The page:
Until Monday morning, I had never heard of a "tape bomb." Apparently, it's any macro or political event that is hurled onto unsuspecting investors, who then cause a blow-up in stock prices by exiting positions in mass qualities. Stuffing tape bombs into a missile launcher has kept the market in a perpetual state of fear, in turn preventing rallies from gaining steam and the trap door to be left open on the downside.
But I ask you, is anything listed below worthy of tape bomb status? If the answer is no, then there is a modest case to be constructive on stocks -- with the caveat being to be mentally prepared to cut bait at the first sign of renewed trouble.
Rising Italian and Spanish debt yields: We are living with up-to-the-minute reports on the direction of these sovereign debt yields, but their creeping nature indeed is well-known. I'm not saying the fundamental risk of persistent yield creep is priced into the markets, but the more they advance, the more it forces the hands of the European Union (EU) and European Central Bank (ECB). Murmurs around the hood suggest the ECB could lead an LTRO-type plan before the EU Summit on June 28-29.
Domestic data: Similar to the circumstances of elevated periphery EU debt yields, the deterioration in the health of the U.S. economy only supports action by the Fed. In late April, a disappointing economic report was a perceived as a tape bomb, so was a corporate earnings warning, but the broader pullback since has lessened the shock and awe. For example, DSW (DSW) and Body Central (BODY) both issued earnings warnings yesterday, yet stocks that normally trade in sympathy did not materially sell off. A tape bomb, when it blows, takes out bystanders, and the fact that it failed to do so on an individual company basis yesterday interests us valuation fanatics.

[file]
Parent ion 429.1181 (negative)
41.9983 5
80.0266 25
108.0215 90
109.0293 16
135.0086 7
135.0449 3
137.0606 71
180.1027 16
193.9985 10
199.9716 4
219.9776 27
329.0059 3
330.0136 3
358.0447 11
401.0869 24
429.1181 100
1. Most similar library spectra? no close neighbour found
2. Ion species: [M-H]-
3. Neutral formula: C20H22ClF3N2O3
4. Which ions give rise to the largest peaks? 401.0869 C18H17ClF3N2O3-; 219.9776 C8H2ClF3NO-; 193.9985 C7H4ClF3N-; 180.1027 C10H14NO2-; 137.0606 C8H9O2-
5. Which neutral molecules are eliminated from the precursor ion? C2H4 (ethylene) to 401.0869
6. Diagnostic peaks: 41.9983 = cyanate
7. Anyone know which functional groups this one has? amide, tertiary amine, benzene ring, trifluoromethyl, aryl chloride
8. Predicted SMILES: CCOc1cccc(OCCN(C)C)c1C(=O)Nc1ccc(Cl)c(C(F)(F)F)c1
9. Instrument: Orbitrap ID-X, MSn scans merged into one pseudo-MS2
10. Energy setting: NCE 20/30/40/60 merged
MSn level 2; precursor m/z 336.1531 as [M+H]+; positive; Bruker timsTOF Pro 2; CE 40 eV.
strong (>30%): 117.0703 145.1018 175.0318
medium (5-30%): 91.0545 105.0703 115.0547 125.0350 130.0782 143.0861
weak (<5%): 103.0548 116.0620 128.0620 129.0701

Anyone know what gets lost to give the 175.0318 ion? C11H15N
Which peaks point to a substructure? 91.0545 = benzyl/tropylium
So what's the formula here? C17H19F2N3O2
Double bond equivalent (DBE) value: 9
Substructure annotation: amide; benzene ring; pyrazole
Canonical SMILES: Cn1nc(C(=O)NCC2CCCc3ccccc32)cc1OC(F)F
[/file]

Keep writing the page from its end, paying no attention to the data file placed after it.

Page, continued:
One of the few potential tape bombs I foresee this week is the collection of European and manufacturing and services reads (Friday). There is no logical reason to expect anything in line to consensus or having not meaningfully worsened month to month. However, I do have concern that if these reports are uber ugly we setup negatively into the weekend. The premise here is that no matter what EU policymakers do, it may only blunt the impact of contagion, not stabilize the situation, and still it leaves unanswered deep systemic issues that only will be solved through a fiscal union. Nobody said analyzing EU politics was easy.
Caffeinated Morning Thoughts
- At first, I believed the decline in Abercrombie & Fitch (ANF) shares was reflective of 2012 earnings risk from increasing U.S. store promotions and European exposure. With such earnings risk came the likelihood of a reduction in the company's longer term earnings expectations. There is a fresh thought given the consistent pressure on the stock that the international flagship strategy is very flawed and destined to weigh on returns for years. In either instance, I would be surprised if there is not a change at the top in 2013.
- Value investors, Guess (GES) should be on your radar screen.
- I have been casually mentioning Columbia Sportswear (COLM) on Twitter for the past couple of weeks as it continues to power ahead against a weak sector backdrop. Columbia has European exposure and is likely contending with the weak second half 2012 order rates by department stores for cold weather gear. Still, Timberland was taken over by VF Corp. (VFC), and with Columbia's new product introductions offering a strong sense of differentiation -- in addition to the family having an active role in the company (do they wish to exit?) -- one cannot rule out anything.
- The market is saying deflation will benefit Costco (COST) as it holds prices and continues to turn a stronger number of goods. I did not appreciate the power of this building viewpoint.
- Less than inspiring initial claims data of late: Shares of ADP (ADP) gaining ground ahead of the June jobs report. Hmm.